Why every corrections officer should be a risk manager

Reporting and dissecting close calls will improve safety while decreasing liability

Running Central Control for the fifth 12-hour shift in a row, an officer got the call to open a cell door in a housing unit with inmates from several different classifications. The cell he was called upon to open housed a medium-security inmate who could be escorted out of the housing unit with one escort officer. The escort officer who called Control had initiated his radio microphone after he started speaking and cut himself off.

The control officer heard a different cell number than what the escort officer said on the radio and opened a different cell door. This cell housed a maximum-security inmate who was also a mental health patient and prone to violence. He was only to come out of his cell in handcuffs and with two officers present. Yet here he was, out of his cell, surprised and staring at the escort officer.

The escort officer ordered the inmate back in his cell and the inmate followed the order. The control officer saw what had happened and closed the door. No harm, no foul. The officers finished their shift and had a laugh about the close call in the locker room.

Correctional facilities must actively seek improvements in safety before critical incidents can cause damage.
Correctional facilities must actively seek improvements in safety before critical incidents can cause damage. (AP Photo/Jacqueline Larma, File)

Dodging a bullet

How many times have you written an incident report, shaking your head and counting your lucky stars that a series of missteps did not lead to one of your partners getting hurt, or an outcome in your facility that would end up in the news? How many times have you breathed a sigh of relief after seeing your career flash before your eyes because something pretty bad almost happened?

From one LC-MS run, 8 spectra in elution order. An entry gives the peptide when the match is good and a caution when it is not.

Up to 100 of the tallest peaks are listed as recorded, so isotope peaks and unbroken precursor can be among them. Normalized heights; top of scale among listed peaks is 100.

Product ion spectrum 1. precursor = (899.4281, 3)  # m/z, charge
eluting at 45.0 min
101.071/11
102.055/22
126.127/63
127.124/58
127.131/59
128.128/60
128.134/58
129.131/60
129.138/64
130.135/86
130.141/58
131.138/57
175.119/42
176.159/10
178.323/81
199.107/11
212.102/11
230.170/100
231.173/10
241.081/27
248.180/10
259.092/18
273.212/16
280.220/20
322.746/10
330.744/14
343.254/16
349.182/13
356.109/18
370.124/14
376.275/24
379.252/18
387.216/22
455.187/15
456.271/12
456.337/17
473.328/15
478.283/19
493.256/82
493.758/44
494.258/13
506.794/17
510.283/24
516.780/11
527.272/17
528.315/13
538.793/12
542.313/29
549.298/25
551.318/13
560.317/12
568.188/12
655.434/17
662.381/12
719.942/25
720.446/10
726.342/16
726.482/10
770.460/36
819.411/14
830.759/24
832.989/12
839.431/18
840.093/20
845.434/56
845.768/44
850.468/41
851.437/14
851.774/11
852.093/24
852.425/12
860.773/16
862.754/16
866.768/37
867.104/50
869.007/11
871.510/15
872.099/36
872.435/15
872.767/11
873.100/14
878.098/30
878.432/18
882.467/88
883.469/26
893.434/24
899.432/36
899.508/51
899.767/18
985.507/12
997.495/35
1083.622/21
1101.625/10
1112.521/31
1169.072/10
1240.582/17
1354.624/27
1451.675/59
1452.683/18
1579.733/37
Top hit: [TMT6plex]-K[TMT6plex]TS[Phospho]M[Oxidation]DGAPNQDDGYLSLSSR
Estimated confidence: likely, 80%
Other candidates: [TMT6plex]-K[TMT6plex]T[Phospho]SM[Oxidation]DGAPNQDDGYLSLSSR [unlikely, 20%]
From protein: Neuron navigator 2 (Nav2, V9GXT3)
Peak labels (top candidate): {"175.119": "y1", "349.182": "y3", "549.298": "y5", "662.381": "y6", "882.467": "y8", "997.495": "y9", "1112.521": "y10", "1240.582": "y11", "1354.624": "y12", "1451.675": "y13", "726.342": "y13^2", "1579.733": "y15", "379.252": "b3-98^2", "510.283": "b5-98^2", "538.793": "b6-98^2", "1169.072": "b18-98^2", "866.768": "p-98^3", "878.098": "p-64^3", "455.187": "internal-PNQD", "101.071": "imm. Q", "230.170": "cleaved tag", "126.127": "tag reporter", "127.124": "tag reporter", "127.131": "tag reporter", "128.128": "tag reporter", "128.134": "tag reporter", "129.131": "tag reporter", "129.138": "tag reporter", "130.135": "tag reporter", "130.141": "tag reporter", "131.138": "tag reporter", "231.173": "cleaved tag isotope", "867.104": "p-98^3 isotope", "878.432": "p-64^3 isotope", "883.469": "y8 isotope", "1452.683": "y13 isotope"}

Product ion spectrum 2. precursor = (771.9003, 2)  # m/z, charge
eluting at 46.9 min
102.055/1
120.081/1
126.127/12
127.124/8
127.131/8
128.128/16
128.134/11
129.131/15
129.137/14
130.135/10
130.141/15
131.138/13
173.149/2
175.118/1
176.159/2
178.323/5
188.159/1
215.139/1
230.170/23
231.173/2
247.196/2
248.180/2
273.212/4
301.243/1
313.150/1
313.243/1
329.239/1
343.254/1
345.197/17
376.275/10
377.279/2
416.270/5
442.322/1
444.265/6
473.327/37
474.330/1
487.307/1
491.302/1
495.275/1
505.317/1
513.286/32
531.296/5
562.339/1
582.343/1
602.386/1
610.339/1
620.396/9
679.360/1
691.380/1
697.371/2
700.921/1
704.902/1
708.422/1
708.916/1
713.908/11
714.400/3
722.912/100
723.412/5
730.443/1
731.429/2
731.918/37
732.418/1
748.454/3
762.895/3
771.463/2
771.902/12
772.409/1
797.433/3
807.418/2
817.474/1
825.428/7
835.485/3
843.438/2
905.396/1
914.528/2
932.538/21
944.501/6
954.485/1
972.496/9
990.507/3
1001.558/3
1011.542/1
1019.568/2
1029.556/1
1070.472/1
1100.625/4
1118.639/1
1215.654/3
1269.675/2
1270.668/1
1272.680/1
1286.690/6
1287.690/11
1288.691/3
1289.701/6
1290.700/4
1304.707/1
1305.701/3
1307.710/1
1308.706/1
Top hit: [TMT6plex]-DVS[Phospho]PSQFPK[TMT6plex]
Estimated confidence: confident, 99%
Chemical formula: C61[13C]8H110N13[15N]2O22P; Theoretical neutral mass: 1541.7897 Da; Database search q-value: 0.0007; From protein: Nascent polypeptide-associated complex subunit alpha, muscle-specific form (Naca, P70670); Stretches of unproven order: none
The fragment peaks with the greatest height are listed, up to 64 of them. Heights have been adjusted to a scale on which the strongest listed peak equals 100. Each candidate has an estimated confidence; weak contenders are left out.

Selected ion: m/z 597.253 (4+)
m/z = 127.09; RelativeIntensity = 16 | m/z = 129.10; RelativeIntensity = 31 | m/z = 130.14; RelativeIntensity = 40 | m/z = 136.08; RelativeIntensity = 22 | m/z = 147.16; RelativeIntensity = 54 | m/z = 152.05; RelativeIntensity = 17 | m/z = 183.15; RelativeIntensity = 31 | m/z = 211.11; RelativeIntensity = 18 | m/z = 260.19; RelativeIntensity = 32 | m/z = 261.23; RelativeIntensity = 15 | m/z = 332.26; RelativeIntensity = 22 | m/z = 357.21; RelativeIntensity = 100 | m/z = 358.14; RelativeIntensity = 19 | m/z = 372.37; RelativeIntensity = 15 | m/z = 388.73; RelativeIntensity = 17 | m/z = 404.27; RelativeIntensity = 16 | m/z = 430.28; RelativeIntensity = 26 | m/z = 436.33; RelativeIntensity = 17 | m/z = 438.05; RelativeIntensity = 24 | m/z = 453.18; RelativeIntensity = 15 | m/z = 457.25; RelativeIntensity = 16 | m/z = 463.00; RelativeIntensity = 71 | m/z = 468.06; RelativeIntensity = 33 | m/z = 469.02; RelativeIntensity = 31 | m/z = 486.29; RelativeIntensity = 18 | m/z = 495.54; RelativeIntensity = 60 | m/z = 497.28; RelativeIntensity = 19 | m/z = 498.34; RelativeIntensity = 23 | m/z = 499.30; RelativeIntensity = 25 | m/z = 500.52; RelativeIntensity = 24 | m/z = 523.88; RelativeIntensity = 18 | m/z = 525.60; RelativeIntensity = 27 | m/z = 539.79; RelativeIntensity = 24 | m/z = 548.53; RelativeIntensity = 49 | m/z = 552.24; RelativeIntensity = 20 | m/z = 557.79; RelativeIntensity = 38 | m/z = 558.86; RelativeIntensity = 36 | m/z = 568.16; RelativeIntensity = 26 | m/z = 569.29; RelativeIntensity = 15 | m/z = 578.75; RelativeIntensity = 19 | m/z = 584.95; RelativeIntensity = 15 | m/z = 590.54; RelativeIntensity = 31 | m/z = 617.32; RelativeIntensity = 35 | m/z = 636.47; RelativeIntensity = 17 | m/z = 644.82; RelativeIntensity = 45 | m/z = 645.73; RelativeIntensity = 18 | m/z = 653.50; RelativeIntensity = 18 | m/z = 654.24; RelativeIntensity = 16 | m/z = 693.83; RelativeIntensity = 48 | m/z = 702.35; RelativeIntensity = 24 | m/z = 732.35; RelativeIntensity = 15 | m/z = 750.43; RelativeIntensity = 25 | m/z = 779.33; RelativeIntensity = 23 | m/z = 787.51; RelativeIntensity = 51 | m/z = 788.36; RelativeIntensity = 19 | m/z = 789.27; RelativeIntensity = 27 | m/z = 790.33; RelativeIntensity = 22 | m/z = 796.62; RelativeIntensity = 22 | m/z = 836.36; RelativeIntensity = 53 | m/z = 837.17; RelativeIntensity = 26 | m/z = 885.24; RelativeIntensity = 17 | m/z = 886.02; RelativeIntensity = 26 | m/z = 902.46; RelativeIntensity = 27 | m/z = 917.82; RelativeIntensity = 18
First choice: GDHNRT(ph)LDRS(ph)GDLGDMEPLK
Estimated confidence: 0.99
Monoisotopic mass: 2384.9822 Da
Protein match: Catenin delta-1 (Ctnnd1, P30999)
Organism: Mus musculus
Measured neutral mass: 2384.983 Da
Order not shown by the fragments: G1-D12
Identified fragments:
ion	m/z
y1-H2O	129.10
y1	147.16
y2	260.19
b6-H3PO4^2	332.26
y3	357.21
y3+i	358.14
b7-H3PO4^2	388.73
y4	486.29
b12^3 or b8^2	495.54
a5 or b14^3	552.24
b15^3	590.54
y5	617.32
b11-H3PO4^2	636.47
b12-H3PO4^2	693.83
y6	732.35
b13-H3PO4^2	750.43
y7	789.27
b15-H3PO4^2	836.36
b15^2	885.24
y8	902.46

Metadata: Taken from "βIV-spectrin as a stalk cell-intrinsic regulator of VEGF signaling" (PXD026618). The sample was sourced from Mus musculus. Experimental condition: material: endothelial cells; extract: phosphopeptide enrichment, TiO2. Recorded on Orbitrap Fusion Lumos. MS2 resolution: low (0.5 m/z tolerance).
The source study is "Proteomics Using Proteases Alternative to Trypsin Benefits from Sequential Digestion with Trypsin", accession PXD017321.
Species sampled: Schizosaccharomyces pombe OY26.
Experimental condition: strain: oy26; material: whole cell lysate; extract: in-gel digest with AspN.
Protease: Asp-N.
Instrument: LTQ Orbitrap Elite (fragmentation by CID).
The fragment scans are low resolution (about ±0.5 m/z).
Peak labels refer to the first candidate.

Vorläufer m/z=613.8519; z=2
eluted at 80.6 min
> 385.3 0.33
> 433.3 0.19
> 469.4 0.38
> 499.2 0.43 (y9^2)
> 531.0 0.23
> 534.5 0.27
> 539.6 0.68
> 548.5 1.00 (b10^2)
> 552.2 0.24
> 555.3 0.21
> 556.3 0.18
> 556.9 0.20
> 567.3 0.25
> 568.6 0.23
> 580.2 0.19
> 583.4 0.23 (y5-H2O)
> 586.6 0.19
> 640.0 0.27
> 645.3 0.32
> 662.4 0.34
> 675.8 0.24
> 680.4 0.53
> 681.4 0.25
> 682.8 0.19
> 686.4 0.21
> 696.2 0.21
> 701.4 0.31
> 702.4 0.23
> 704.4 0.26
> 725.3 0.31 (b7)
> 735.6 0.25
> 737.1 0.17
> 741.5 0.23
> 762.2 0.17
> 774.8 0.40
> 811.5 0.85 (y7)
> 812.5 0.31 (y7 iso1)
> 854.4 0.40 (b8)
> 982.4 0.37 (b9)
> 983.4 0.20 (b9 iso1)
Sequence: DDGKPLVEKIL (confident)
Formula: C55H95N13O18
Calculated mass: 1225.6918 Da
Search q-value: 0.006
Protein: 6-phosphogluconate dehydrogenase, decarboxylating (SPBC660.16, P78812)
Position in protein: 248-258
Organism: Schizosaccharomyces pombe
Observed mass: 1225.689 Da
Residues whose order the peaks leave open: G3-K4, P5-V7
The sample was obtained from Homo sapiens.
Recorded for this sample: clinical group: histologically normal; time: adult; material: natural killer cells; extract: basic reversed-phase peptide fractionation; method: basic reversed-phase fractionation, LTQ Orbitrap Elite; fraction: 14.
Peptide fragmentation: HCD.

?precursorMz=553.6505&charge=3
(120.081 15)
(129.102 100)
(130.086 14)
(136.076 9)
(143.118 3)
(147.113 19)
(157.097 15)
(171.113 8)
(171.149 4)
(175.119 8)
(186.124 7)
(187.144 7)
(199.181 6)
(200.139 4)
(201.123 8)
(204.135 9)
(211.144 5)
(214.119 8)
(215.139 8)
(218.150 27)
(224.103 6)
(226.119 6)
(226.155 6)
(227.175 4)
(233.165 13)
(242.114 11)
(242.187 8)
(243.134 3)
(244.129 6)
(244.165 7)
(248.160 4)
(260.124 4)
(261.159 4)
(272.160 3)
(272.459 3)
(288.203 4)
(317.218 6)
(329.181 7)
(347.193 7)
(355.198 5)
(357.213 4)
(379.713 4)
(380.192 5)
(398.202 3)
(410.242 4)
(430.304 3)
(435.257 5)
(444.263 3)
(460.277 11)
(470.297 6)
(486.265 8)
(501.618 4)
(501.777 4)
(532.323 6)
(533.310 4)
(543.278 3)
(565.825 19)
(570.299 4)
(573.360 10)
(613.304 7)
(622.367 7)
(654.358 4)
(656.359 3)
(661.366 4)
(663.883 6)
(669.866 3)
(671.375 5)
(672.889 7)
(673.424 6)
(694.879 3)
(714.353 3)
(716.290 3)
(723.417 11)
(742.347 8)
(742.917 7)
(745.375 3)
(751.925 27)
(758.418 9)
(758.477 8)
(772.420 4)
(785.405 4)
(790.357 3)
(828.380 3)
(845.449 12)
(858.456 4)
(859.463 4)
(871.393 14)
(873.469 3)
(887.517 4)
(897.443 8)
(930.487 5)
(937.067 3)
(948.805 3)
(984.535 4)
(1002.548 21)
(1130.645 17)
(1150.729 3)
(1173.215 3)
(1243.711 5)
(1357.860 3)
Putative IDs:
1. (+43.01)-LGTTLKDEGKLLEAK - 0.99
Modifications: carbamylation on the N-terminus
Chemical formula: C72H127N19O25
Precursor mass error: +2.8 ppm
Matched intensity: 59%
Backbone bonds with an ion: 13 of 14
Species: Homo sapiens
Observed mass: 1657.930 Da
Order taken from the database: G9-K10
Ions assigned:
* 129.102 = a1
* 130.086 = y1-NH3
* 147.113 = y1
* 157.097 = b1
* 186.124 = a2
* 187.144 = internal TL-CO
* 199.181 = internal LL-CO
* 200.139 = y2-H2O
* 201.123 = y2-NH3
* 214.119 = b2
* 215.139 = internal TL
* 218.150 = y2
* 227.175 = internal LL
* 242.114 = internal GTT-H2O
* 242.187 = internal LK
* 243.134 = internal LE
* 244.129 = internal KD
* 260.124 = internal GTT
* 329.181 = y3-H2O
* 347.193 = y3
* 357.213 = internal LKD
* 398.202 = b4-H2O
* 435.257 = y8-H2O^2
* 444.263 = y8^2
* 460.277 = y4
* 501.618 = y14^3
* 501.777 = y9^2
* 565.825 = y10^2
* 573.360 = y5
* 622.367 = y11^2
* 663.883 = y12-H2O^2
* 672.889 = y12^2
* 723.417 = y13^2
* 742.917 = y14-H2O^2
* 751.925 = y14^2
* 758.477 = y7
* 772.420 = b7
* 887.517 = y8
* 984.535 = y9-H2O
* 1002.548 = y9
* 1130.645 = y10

In the corrections world, new corrections policies and training are often implemented after bad outcomes. When someone gets hurt, an agency sued, or an inmate escapes, the response can be swift and the changes can be dramatic. Corrections staff are fired, and policies picked apart.

When a bad set of circumstances does not create a bad outcome, however, we laugh in relief and shake our head. Maybe we give the officer who almost lost their job some tough love and let them know, “You just dodged a bullet.”

What we generally do not do is tell anyone in authority about the incident. We don’t want to get a partner in trouble for a mistake that didn’t cause any issues. But what happens the next time one of your partners makes the same mistake and something bad does happen? Could an institution avoid that injury, that lawsuit, or that riot with some risk management?

Near Misses and Close Calls

In 1976, NASA established the aviation safety reporting system (ASRS) with the mission of improving safety. The program serves commercial aviation, as well as government agencies involved in flying. This reporting system encourages pilots, air traffic controllers and others involved in the aviation world to submit reports when they see something that could potentially lead to a bad outcome. Two of the key components of the program’s success are anonymity and limited immunity. The program processed over 1.6 million reports by 2019 and produced over 60 safety studies.